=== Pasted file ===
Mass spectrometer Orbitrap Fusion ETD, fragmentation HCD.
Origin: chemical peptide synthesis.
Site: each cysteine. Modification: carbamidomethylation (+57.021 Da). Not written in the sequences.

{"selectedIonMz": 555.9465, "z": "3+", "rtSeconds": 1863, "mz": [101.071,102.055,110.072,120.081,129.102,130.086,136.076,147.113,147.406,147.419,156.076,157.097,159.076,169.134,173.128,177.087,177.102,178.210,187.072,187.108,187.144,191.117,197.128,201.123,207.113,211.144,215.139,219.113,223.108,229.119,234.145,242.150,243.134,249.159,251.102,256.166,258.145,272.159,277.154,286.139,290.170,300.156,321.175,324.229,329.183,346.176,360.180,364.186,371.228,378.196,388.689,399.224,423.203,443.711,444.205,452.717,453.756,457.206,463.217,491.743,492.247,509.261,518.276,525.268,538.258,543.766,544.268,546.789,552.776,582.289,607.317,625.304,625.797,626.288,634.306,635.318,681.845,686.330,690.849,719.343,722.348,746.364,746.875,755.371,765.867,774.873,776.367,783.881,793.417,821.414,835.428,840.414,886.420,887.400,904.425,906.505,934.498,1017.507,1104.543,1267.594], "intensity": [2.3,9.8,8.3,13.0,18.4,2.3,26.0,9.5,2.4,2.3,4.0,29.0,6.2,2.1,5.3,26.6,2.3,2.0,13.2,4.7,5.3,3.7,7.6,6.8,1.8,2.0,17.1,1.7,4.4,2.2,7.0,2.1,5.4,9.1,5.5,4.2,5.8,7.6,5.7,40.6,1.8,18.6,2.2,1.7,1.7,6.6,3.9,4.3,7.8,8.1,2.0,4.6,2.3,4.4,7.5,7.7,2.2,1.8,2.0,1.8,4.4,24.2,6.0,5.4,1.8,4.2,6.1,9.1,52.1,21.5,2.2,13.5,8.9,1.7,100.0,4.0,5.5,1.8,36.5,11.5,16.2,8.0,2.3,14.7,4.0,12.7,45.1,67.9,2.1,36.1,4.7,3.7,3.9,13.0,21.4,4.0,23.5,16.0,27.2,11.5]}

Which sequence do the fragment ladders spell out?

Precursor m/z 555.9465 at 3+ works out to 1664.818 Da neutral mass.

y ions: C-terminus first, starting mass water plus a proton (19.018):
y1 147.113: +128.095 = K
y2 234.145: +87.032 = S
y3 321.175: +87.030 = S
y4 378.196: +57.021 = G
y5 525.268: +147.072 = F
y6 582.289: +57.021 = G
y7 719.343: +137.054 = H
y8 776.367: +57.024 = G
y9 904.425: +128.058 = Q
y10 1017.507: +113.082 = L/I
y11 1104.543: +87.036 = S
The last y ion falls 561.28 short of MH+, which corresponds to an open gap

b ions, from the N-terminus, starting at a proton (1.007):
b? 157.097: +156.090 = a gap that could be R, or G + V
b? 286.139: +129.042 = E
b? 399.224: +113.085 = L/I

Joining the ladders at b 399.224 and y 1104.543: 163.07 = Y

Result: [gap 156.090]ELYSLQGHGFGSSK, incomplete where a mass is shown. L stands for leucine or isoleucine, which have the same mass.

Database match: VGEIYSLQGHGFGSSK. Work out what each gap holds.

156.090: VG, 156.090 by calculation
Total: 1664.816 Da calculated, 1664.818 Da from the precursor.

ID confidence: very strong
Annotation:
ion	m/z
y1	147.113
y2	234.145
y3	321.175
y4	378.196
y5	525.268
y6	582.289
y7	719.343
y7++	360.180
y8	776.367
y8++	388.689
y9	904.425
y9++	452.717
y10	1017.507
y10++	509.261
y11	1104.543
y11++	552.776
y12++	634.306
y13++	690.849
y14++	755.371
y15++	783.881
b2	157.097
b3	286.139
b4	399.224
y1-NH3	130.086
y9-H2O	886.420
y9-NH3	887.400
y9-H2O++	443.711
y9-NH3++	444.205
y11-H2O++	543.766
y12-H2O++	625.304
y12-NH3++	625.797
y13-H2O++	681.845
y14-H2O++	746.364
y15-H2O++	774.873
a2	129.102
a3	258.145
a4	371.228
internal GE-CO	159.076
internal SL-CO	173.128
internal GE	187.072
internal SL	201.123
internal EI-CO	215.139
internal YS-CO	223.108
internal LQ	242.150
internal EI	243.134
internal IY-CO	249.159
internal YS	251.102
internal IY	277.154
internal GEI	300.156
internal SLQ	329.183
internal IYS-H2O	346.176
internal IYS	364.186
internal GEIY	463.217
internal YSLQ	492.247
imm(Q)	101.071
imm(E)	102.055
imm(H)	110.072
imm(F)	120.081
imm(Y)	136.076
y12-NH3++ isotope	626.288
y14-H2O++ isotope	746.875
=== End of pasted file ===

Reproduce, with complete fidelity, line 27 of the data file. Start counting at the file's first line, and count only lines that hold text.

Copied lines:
156.090: VG, 156.090 by calculation